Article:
Tomatoes are a robust crop that not only makes for an attractive plant but provides a tasty controversy.
However, whether you’re in the fruit (berry) or vegetable camp, one thing everyone can agree on is that tomato plants tend to attract infestations.
While not as deadly as tomato worms, Aphids can be a frustrating problem that needs addressing quickly.
Related: How To Get Rid Of Tomato Hornworms?
Here’s what you need to know to spot and eliminate an aphid infestation on your tomato plants.
How Do You Get Rid Of Aphids On Tomatoes
Tomato plants can withstand a lot of abuse from Aphids, so it’s easy to take them less seriously.
The real threat to watch out for is the risk of aphids spreading to your other plants or of stunting your tomato’s development.
Aphids that Like Tomatoes
There are thousands of aphid species out there, but only a few prefer tomato plants.
The two most common are the potato aphid, which can be pink to light green or mottled, and the green peach aphid (green to pale yellow).
As their names suggest, potatoes aren’t the only target for these species, but they are a preferred plant.
Other aphid species may also infest a tomato plant when nearby plants have become heavily infested, or they’re chased off of a prior host plant.
Spotting Aphids on Tomatoes
In both cases, the aphids are only about 1/8 “inch long and blend in with the plant’s foliage.
They prefer the undersides of leaves can make them even more difficult to spot with the naked eye, but there are three easy tests to identify a potential aphid infestation: the shake test, spot test, and trail test.
You can spot aphids using the shake test, which involves shaking a leaf over a paper towel to see if anything falls off the underside.
The spot test is another good method, where you look for signs of leaf curl or discolored spots on the leaves.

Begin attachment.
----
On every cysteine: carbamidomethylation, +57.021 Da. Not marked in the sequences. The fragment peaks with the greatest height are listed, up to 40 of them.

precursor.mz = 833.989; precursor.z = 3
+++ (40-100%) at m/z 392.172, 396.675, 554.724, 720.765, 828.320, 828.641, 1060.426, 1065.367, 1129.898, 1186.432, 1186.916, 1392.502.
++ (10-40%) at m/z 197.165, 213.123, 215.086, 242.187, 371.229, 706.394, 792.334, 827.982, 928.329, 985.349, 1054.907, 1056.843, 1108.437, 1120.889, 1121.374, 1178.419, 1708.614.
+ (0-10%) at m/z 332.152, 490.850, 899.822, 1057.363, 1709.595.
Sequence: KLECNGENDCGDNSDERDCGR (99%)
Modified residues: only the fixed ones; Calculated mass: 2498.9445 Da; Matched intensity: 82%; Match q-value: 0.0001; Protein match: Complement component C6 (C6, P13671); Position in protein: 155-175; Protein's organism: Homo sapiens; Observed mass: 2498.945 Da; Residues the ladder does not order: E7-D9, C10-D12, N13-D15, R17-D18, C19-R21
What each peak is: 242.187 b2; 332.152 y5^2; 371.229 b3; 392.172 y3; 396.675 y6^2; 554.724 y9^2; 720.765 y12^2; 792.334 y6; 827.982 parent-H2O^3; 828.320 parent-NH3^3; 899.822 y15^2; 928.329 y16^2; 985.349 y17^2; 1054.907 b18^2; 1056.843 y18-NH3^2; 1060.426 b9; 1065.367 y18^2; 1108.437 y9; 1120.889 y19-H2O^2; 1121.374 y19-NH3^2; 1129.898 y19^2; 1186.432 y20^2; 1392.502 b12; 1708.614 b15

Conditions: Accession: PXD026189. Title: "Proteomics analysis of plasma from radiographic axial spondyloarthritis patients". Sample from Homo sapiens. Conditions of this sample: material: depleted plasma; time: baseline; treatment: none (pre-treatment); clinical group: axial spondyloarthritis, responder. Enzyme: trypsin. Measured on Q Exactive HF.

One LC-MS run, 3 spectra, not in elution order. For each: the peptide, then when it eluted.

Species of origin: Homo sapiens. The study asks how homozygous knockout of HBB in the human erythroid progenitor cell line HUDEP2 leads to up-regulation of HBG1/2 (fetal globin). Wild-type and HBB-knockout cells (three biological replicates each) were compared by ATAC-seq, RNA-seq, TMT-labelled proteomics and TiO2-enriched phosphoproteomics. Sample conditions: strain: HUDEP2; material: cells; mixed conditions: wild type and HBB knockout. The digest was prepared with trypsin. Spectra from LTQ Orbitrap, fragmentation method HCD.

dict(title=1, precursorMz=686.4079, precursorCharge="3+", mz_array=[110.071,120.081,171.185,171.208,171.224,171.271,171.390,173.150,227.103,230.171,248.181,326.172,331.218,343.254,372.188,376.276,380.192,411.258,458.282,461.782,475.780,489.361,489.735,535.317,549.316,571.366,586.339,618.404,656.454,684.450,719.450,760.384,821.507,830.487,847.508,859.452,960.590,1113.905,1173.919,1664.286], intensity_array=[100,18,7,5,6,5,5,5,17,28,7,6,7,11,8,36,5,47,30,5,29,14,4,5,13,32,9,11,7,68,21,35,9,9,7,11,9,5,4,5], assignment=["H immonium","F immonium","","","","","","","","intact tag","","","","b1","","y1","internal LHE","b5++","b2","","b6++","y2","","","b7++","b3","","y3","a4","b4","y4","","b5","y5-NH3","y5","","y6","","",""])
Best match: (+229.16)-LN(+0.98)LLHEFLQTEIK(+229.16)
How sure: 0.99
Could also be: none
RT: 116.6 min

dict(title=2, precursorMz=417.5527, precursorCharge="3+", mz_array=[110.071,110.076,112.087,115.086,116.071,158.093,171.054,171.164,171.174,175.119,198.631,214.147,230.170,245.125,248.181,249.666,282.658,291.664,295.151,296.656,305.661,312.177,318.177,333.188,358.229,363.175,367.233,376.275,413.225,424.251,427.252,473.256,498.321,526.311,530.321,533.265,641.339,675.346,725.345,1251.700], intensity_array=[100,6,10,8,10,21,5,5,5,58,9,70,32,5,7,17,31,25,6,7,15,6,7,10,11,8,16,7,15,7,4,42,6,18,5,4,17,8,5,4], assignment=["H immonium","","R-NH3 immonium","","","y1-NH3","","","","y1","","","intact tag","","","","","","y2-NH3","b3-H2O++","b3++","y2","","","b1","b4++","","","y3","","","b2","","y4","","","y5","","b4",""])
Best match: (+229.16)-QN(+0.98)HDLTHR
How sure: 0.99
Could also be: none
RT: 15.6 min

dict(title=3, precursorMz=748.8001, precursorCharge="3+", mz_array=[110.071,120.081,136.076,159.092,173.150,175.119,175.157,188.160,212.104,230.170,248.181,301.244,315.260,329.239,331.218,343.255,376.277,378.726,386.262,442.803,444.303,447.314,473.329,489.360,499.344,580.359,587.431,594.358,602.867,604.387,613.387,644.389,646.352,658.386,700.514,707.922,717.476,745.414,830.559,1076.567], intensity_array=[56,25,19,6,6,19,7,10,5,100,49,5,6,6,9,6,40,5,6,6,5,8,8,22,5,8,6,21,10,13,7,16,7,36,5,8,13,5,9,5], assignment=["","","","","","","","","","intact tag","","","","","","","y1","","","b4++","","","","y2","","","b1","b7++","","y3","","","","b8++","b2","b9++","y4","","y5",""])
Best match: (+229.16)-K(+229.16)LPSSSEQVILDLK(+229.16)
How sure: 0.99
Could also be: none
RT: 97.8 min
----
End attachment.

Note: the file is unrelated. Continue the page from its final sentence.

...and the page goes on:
The trail test requires an examination of the stem and surrounding dirt for signs of ants.
Ants use aphids as cattle, so an infested plant will often have a trail of ants leading up to the infested areas, where they milk honeydew from the feeding aphids.
Isolating an Aphid Infestation
Once you’ve verified an infestation, it’s important to eliminate the aphid population problem quickly.
Remember, even though tomatoes can withstand an aphid infestation better than most, they can suffer stunted growth, low yields, or contract diseases the aphids are hosting.
Begin by isolating the plant, if possible, and isolating any nearby plants, as aphids will spread to surrounding plants as an infestation worsens.
For plants that cannot be isolated, your best bet is a combination of foliar sprays and neem soil soak.
Related: Is Neem Oil Safe For Tomato Plants?
In a garden, treat at least two plants outward from the main infestation or treat the entire plot when possible.
Chemical insecticides work great in the short term but can lead to the evolution of “superbugs” that no longer react to the chemicals.
Additionally, these chemicals will add toxins to the tomatoes that your family or customers may consume.
There are many more natural methods, such as horticultural oils and insecticidal soap, both of which may be sprayed or wiped onto the plant.
Homemade aphid sprays using common household products (such as essential oils and vinegar) are also potential allies.
Be sure to test a small area of the plant for sensitivity when using any product with a high acidity or natural chemical components and follow any instructions carefully.
Organic Orchid Control Using Neem Products
A neem foliar spray can be store-bought or homemade and requires spraying down all plant surfaces thoroughly every other day for at least 14 days.
The Neem soil soak or drench may likewise be bought or made at home and will require application once every three weeks.
Remember that neem-based products are more effective than most chemicals, but the results can take a few weeks to become apparent because they block eating and reproductive capabilities.
Neem is safe for use on edible plants and applied to tomatoes up until the day before harvest.
Natural Predators (Beneficial Insects)
By far, your biggest allies in protecting crops such as tomatoes are natural predators.
Many of these can be found already in the area, while others may be purchased and delivered.
You will need to deal with any ants to ensure the predators can safely consume an aphid infestation.
Popular allies include ladybugs and Japanese lady beetles, parasitic wasps, insectivore bird species, and spiders.